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Canada to start extradition process of Huawei CFO
Canada has formally started the extradition process against Huawei executive Meng Wanzhou, about three months after her arrest in Vancouver.
The Department of Justice said in a statement that the decision followed a "thorough and diligent review" of the evidence in the case. The department was satisfied that requirements had been met.
There is "sufficient evidence" to have the case put before an extradition judge, the statement said.
The authority to proceed is the first step and largely a formality. It allows a judge to hear the case. Justice Minister David Lametti will then decide whether Meng will be extradited.
A Vancouver lawyer who specializes in extraditions said it is clear Lametti did not consult with the rest of cabinet.
“This is one case that cries out to have that kind of consultation and that would avoid so much trouble,” Gary Botting said.
“We’re talking about two years now of fooling around in the extradition process, whichever way it goes.”
In a statement, Lametti said he would not comment on the case as it is now before the courts.
Under the Extradition Act, the government must review alleged conduct and determine whether a conviction would result in a jail sentence of at least one year, had it happened in Canada. The allegations must also be considered to have "dual criminality" - meaning the actions are considered criminal in both the U.S. and Canada.
Political scientist Lynette Ong said this latest decision will possibly hurt already icy relations with China.
“I think this doesn’t work well for our bilateral relations with China,” Ong said.
Shortly after Meng’s arrest, two Canadians were detained in China on suspicion they’re “endangering national security.”
Michael Kovrig is a diplomat on hiatus working for an international think tank and Michael Spavor is an entrepeurneur and business consultant dealing with North Korea.
“It is very difficult to predict what will actually come through for the detainees, but overall, the prospect does not look very good,” she said.
Former Abbotsford resident Robert Schellenberg is now on death row.
Schellenberg was previously sentenced to 15 years in prison for being an accessory to drug smuggling but his sentence was suddenly changed by a Chinese court following a one-day retrial.
“My prediction is that he is likely to be sentenced to death because I think in all likelihood, China is going to retaliate against Canada’s actions,” Ong said.
An appearance has been scheduled at the B.C. Supreme Court on Wednesday morning to confirm the authority to proceed has been issued, and to set a date for the hearing itself.
An extradition hearing does not determine guilt or innocence, but during the hearing, the Crown will make detailed arguments and file evidence which will become part of the public record. If Meng is extradited, she will have a trial south of the border.
In a statement emailed to CTVNewsVancouver.ca, Meng's legal team called the department's decision disappointing. Meng maintains that she is innocent of any wrongdoing, and her lawyers say they do not feel the circumstances qualify as dual criminality.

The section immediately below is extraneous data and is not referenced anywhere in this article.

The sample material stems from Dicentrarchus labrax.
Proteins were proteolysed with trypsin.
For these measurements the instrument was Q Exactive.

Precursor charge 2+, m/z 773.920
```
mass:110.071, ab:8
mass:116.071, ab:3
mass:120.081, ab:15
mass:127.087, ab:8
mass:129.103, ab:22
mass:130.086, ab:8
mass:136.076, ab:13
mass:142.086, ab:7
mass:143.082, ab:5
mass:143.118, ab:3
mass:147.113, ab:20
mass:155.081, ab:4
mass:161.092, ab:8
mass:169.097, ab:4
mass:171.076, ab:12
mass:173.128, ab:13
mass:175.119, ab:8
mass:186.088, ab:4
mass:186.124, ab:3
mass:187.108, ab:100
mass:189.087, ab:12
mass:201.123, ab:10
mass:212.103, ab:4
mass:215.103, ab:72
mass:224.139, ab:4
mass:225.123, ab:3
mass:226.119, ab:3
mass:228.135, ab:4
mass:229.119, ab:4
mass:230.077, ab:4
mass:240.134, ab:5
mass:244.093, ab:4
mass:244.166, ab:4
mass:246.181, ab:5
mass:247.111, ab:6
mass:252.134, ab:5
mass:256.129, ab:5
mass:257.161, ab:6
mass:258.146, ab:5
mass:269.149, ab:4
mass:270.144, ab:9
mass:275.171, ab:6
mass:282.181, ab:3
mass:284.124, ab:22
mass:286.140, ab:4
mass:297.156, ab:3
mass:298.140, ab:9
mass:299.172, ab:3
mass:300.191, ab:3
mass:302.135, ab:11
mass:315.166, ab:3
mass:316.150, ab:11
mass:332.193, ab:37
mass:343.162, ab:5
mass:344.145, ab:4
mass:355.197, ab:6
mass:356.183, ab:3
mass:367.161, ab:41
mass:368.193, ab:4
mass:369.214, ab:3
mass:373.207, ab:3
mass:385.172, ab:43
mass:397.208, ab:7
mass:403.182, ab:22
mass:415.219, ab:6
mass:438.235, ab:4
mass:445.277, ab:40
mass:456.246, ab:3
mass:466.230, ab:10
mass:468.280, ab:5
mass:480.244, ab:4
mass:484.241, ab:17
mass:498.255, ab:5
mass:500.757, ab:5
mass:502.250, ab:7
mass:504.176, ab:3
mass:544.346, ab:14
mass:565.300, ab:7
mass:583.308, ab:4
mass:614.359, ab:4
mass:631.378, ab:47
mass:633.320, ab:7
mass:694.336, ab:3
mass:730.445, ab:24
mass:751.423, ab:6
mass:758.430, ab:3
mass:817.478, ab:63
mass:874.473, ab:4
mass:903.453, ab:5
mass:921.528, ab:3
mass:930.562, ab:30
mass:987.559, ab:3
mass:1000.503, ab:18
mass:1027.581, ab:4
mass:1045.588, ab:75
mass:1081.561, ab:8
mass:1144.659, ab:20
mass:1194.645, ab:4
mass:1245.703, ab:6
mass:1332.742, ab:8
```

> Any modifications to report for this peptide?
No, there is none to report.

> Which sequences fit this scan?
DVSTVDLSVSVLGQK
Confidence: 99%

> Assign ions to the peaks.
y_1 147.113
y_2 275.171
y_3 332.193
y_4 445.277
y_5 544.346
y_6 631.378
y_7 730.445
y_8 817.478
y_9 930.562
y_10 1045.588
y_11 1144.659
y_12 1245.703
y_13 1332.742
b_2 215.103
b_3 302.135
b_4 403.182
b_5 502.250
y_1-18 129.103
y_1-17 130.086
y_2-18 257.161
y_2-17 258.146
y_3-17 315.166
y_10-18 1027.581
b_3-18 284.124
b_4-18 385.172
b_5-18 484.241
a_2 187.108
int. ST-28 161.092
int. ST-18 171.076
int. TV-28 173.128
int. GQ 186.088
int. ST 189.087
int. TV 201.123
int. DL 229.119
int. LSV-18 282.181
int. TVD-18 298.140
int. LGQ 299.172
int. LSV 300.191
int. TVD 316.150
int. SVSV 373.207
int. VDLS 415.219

Her defence team reiterated the view that the charges are political, citing a statement from U.S. President Donald Trump that he'd consider intervening if it would help a trade deal with China.
Trump's comments fueled theories about Canada's true intent, but the federal affairs minister said previously that Meng's arrest was without political interference.
"Ms. Meng was arrested pursuant to Canada's extradition treaty with the United States… There was no political involvement," Chrystia Freeland said in December, touting rule of law and the impartiality of Canada's courts.
Meng was taken into custody at the Vancouver International Airport in early December following a request from the U.S. government. The chief financial officer is alleged to have circumvented U.S.-based sanctions on Iran while using a subsidiary called Skycom.
Charges against Chinese tech giant Huawei, Meng and two subsidiaries were announced in January, and include bank fraud, conspiracy to commit wire fraud, conspiracy to obstruct justice and violating the International Emergency Economic Powers Act.
"The criminal activity alleged in this indictment goes back 10 years and goes all the way back to the top of the company," Acting U.S. Attorney General Matthew Whitaker said earlier this year.
None of the allegations have been proven in court.
A separate case filed in Washington state accused Huawei of trying to steal technology and trade secrets from U.S.-based telecommunications company T-Mobile.
The company pleaded not guilty to the trade secrets charges in Seattle Thursday.
Meng has been out on bail in Vancouver since Dec. 11, released on several conditions including a promise to appear in court, should the extradition hearing go forward.
She will remain on bail, subject to the same conditions, until the proceedings are over.
The Chinese government has demanded her release, and has been critical of Canada for acting on the U.S. request.
Her arrest led to international tensions between Canada and China. Several Canadians have been detained overseas, and a B.C. man convicted of drug charges saw his prison sentence changed to death during a one-day retrial.
With files from The Canadian Press